Hollywood Hate Mail
Few people in the public eye can escape hate mail. Public scrutiny is one thing, but the sophomoric and so often crude letters designed to ruin the recipient's day are increasingly the gambit of idiots. Maybe it goes all the way back to Michelangelo. "If you're such a great artist, why are you painting graffiti on church ceilings?" But I doubt it.
It's the kind of dialogue that has also become the signature of many in the entertainment world. If Roger Ebert doesn't like a movie, it's a critique. It's not hate mail. That's not only because he's paid to be critical, but also because the tone of his criticism is dedicated to evaluation, not insult. I suppose if you made that movie Ebert considered a stink bomb, it might feel like hate mail. But serious critics like Ebert don't say your mother rode a broomstick or that you're so fat it's embarrassing.
Others in the Hollywood orbit do. It's Hollywood's version of hate mail.
Seth MacFarlane, a darling of Tinseltown, makes the Sunday evening Fox cartoons "Family Guy" and "American Dad." Recently he was interviewed by the gay magazine The Advocate as part of a series of chats with celebrities and Hollywood types with a "Big Gay Following."
They asked him about a "Family Guy" episode favoring "gay marriage" he made in 2006 titled "You May Now Kiss the Guy Who Receives." A year later, when Fox replayed that episode in a four-program block promoting the teen-sex movie "Superbad," the Parents Television Council made that foursome its Worst of the Week pick. When The Advocate recounted this fact to MacFarlane, he cried foul, in a remarkably foul way:
"Oh, yeah. That's like getting hate mail from Hitler. They're literally terrible human beings. I've read their newsletter, I've visited their Web site, and they're just rotten to the core. For an organization that prides itself on Christian values — I mean, I'm an atheist, so what do I know? — they spend their entire day hating people."
And then the man denouncing "hate mail from Hitler" invited the authors of the PTC report to perform a certain sexual act on him, using precisely the same language that one would find scrawled on the wall in a dirty bathroom stall in some dingy truck stop in the middle of nowhere.
The anything-goes lobby on the Internet loved this interview and that hate mail, singling out these remarks as "highly entertaining" (the Defamer blog) "enjoyable" (New York magazine), and "choice" (After Elton, a blog sponsored by Viacom's gay cable channel Logo).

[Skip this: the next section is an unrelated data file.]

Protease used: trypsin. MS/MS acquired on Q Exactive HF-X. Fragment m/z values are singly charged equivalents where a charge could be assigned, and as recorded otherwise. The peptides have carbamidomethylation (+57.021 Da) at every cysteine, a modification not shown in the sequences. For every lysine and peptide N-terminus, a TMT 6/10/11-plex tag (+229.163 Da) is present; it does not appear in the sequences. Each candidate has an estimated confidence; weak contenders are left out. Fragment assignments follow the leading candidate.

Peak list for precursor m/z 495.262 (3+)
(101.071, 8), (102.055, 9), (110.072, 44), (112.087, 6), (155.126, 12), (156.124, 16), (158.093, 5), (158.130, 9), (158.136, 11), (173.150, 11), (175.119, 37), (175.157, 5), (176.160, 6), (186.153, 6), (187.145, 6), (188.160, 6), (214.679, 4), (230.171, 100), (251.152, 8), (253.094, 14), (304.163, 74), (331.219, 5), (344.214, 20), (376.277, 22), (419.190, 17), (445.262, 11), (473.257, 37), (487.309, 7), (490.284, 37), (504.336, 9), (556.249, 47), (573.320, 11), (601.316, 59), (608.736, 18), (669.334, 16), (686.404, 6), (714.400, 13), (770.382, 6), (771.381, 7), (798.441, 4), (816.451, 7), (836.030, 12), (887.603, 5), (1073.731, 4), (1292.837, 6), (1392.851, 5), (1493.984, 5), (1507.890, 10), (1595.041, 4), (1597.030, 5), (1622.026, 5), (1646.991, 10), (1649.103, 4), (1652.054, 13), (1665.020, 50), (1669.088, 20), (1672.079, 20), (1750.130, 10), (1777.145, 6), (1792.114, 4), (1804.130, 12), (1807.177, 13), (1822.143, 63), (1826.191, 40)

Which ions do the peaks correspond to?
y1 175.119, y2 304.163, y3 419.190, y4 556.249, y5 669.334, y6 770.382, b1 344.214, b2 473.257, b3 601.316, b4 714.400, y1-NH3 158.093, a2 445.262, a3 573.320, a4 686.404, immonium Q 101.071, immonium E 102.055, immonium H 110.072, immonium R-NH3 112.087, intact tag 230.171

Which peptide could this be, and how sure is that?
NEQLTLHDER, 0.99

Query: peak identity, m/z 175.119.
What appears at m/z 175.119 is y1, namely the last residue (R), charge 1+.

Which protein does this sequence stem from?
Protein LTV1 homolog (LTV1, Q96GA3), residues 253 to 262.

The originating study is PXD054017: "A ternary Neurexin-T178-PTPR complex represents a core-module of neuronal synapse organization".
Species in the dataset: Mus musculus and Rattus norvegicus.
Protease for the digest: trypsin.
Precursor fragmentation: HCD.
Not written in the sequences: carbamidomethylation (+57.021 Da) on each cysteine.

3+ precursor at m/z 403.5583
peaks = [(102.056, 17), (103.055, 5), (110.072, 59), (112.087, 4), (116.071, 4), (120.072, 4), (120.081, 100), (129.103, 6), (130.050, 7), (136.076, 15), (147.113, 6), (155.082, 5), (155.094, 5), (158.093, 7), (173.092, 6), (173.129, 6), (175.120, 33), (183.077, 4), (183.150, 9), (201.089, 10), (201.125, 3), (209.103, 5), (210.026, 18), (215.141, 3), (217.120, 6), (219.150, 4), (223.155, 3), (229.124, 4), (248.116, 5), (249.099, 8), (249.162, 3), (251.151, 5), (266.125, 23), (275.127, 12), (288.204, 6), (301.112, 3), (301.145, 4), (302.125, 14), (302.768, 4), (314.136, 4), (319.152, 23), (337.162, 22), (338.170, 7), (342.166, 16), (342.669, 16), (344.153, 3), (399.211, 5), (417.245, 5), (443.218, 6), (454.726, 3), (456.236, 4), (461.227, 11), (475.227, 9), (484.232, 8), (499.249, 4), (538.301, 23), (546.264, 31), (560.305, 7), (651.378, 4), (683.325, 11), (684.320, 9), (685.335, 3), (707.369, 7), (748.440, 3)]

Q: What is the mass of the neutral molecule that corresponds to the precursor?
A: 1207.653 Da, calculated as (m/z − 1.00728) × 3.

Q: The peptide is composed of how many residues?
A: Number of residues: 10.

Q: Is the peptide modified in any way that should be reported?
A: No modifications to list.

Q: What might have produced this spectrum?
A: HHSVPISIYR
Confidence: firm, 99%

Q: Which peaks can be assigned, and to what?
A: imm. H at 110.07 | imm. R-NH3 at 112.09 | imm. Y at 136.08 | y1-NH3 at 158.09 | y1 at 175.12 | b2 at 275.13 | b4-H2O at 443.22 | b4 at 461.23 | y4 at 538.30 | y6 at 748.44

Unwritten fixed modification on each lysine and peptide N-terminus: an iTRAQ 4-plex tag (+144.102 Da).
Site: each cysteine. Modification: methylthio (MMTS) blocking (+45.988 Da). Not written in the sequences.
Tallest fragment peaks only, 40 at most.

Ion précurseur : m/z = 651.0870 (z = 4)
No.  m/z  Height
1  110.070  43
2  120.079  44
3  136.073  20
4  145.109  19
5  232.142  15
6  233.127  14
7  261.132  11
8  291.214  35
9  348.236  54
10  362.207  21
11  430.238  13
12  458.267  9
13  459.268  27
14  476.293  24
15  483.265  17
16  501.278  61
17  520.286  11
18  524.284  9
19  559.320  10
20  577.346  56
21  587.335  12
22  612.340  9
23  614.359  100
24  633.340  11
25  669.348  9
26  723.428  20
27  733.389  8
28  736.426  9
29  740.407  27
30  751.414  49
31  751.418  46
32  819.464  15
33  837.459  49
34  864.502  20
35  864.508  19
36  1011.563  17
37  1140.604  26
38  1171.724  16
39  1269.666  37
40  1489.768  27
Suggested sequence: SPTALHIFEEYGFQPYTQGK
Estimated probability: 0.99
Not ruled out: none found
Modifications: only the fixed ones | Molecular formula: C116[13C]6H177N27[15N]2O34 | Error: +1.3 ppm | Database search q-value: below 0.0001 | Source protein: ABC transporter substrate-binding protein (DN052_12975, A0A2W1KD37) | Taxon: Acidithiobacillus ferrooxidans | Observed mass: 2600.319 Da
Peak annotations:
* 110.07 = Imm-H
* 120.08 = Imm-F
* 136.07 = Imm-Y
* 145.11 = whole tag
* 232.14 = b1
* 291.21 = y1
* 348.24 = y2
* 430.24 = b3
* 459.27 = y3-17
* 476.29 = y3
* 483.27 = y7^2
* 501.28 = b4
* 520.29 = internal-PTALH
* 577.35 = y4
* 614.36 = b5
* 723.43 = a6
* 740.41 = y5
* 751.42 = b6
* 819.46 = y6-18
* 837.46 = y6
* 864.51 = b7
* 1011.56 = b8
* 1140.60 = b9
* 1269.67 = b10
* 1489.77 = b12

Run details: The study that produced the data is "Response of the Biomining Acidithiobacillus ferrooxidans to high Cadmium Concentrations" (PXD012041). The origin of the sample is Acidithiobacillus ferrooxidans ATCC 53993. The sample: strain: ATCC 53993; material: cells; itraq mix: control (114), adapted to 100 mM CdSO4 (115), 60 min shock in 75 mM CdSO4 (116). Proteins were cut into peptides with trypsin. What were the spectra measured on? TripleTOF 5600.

A television show can be brilliant and clever and hilarious — and still inappropriate for young children.
Consider recent plot lines like evil baby Stewie shooting his mother full of holes with a submachine gun. Or his father then shooting Stewie to death. How does a 5-year-old boy or girl process those scenes? MacFarlane doesn't seem to spend two seconds thinking about it, but people who worry about children's media intake certainly do. Apparently one can worry about but not voice that concern without receiving hate mail from Hollywood. So be it.
MacFarlane doesn't just unleash his hate-mail style in interviews. He also unloads it on TV. Let's revisit the "Family Guy" show on "gay marriage" that spurred MacFarlane's outburst. Part of the plot has one of the show's regular characters urged by a girl to join the Young Republicans, which in this episode goes by the acronym SARS, like the deadly respiratory virus. The girl describes their mission like this: "We perpetuate the ideal that Jesus chose America to destroy non-believers and brown people."
That line is not hilarious satire. That is hate mail. It may be airing on national television instead of being scrawled on a pad and put in an envelope, but it's still hate mail. It smears Christian conservatives not only as violent racists out to destroy "brown people" but attributes to them the kill-the-infidel echoes of a homegrown Christian version of al-Qaeda.
Hollywood millionaire moguls like MacFarlane are notoriously awful at realizing that free speech is a two-way street. He expects to be adored wherever he goes, even if making vicious fun of everyone else is his daily bread. He may be a television success. But in the world of public debate, he's not a player. He's the guy scribbling graffiti in the bathroom stall.
L. Brent Bozell III is the president of the Media Research Center. To find out more about Brent Bozell III, and read features by other Creators Syndicate writers and cartoonists, visit the Creators Syndicate Web page at www.creators.com.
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